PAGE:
How the Ice Cream Matrix or Formulation Affects Natural Color Performance
The matrix (alas…not the Matrix with Neo) – or the food ingredients and additives used in the recipe of your ice cream or frozen dessert – can affect the overall result of your product’s final color. Whether it’s the base type, fat content, or processing, this article will take you through some of these factors so you can get the best result using natural colors in your ice cream matrix.
While we’ll focus mainly on base ingredients of the formula in this article, check out our article on Color Selection for Fermented Dairy to see how additional aspects, like pH (e.g. the presence of lactic acid in frozen yogurt), can also impact your colors selection for dairy products
Coloring the Base
The main ingredients used to create ice creams and frozen desserts – such as dairy milk & cream or plant-based milks – may seem neutral in color but usually have intrinsic undertones. These may come from the source itself or from the previous processing steps, such as UHT or pasteurization, which tend to brown the bases through caramelization and Maillard reactions.
You can see in the image below that the background color of almond milk differs from that of a soy, coconut or oats beverages. The contributions of these undertones, can vary from yellow to tan or even to slightly grey-ish. So compensating for these may require the use of one or more natural colors with shades able to neutralize the undertone.
A yellowish undertone can often be neutralized by a bluish color, while a grey-ish undertone can be enhanced by the use of a warm hue. For example in the case of the grey undertones, you could utilize a blend of red beet plus a small amount of warm yellow/orange like beta-carotene or paprika to create a strawberry shade that would mask the grey tones of the original base.
The fat content
The source of the milk is not the only factor that affects color. Fat content, which is responsible not only for the decadent creamy texture and the flavor carrying properties in frozen desserts, is also a main determinant of base whiteness.
As the dairy or non-dairy fat content is increased, the base gets whiter. The size of the fat globules contributes to the whiteness of the base because the smaller fat globules reflect more light. So, the fat content and the particle size reduction (due to homogenization) mean two things when coloring frozen desserts:
First, you will need to increase the dose of color to achieve the same color intensity, as white reflects a lot of light, diluting the perceived color. You can see this in action in the image below. As the fat content increases in the milk base, the color you see is lighter, even though it is used at the same dosage level in each type of base.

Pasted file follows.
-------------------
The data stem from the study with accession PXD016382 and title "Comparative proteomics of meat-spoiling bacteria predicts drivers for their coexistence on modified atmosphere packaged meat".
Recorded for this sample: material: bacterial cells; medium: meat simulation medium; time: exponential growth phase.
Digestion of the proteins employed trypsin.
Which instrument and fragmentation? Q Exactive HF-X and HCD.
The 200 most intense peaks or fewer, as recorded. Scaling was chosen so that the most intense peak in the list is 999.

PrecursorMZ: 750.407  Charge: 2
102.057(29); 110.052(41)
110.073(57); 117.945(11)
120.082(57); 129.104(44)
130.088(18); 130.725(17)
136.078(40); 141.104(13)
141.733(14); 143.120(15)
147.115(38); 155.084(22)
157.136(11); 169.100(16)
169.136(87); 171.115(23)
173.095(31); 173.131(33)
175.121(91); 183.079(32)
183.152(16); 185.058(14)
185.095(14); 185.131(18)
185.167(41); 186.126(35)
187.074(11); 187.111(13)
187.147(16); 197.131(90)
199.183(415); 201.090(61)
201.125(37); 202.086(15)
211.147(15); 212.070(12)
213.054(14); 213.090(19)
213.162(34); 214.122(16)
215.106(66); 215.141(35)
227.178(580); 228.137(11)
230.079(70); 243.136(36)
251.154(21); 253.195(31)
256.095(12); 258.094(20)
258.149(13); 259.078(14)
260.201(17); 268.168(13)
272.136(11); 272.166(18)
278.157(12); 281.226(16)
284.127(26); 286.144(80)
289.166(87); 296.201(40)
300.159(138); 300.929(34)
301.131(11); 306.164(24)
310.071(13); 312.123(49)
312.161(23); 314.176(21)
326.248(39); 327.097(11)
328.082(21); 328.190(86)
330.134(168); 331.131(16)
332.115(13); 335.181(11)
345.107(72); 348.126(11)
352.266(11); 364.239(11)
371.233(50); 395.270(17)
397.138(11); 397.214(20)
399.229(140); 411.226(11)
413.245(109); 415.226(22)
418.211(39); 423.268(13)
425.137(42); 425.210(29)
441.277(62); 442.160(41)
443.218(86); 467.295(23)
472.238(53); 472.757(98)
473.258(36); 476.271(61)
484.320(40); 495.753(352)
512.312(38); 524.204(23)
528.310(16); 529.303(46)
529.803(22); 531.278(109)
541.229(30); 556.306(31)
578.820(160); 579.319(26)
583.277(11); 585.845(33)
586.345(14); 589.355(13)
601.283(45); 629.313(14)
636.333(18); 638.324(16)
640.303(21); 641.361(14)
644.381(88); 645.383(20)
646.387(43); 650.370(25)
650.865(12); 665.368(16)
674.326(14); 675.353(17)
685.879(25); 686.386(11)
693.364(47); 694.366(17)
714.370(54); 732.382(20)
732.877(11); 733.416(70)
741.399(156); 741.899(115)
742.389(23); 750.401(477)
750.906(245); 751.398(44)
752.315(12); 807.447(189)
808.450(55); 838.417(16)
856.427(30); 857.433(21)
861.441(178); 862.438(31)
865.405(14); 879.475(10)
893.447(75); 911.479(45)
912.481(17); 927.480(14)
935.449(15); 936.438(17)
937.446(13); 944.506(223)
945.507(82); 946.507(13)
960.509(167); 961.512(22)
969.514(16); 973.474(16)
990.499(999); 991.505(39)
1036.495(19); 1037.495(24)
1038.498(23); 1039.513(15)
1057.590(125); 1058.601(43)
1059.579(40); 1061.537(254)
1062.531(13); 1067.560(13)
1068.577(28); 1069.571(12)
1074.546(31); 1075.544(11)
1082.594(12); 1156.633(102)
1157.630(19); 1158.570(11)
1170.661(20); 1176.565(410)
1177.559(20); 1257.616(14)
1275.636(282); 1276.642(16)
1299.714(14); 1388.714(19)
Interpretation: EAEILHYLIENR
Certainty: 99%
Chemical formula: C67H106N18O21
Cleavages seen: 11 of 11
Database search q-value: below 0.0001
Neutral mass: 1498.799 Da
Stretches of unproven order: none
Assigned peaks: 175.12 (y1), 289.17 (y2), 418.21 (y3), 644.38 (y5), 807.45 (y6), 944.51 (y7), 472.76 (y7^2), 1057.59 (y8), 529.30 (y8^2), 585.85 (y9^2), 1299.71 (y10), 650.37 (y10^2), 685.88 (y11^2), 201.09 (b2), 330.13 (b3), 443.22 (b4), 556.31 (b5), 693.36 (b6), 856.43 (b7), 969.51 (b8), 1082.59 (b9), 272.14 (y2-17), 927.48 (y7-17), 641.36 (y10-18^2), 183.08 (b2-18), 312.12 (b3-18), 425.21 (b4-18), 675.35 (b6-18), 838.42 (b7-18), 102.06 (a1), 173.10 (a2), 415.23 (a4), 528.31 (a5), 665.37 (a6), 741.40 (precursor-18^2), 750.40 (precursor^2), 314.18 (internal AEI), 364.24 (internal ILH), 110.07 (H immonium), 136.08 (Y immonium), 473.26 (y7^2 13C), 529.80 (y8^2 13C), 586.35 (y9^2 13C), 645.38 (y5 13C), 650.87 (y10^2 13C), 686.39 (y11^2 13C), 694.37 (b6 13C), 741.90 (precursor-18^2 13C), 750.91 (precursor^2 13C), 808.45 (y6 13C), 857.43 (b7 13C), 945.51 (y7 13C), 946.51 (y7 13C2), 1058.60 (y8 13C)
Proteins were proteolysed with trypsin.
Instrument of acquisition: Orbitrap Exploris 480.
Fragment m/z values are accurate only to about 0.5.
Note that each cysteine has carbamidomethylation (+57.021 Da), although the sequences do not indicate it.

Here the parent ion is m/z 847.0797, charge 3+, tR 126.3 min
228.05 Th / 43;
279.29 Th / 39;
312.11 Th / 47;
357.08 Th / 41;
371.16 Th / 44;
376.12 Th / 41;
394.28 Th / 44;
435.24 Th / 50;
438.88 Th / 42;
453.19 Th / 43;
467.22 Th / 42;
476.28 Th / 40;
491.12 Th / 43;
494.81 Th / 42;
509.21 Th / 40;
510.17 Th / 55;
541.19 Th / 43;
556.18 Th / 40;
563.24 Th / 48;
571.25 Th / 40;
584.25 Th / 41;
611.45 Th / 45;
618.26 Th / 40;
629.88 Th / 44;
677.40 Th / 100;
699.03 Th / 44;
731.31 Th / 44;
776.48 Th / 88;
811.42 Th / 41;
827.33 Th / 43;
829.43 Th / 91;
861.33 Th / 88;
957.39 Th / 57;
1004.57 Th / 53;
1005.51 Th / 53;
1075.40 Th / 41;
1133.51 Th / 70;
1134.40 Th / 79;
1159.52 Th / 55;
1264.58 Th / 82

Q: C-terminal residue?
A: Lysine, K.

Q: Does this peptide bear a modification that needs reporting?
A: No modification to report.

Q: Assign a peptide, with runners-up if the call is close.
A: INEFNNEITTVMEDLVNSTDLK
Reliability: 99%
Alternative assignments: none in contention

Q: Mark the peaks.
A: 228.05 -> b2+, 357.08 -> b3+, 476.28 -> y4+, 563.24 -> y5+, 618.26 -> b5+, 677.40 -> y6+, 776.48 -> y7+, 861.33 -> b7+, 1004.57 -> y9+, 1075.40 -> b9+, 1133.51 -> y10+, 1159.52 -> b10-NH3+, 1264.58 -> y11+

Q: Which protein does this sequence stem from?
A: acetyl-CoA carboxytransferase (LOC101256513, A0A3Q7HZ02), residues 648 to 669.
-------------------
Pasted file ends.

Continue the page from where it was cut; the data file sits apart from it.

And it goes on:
But at the same time the background whiteness allows for a cleaner and brighter coloring result, enhancing the identity of the hue you chose (the whiteness works as a compensating force for undesired undertones).
The Overrun and the Ice crystals
Sometimes taken for granted, one of the main ingredients in ice creams and frozen desserts is air. Air incorporation directly affects the density of the mix during the churning process and therefore modifies the perceived intensity of sensory attributes like flavor and sweetness, but especially color.
Additionally, small air cells reflect more light, contributing to the overall whiteness of the base. The same happens with ice crystals. The smaller the ice crystals (a desired attribute in ice creams), the greater the amount of light they reflect. The additives and ingredients used to control both crystal growth and aeration (sugars, gums, and emulsifiers) are therefore important factors to consider, as the expected overrun and the ice crystals size will affect the correct dosage of the color of your choice.
The image below shows an ice cream base prior to churning and freezing and after. The color appears brighter in the original base. You may have to overdose the color to account for this lightening in the final product.
As you can see, most of the ingredients in your frozen dessert or ice cream matrix, as well as the process, are impactful on color selection. But most can be solved with the right dosage and color selection. If you work from the early design stages with the definitive ingredients and keep the above variables consistent as you scale up, the end result will be beautiful and predictable, and your end customers will love the way your frozen dessert looks.
No matter what base you’re working with or frozen treat you’re creating, we can help you pick out the best color for your application. Get started by requesting a natural colors sample kit for ice cream or contact us with your color questions.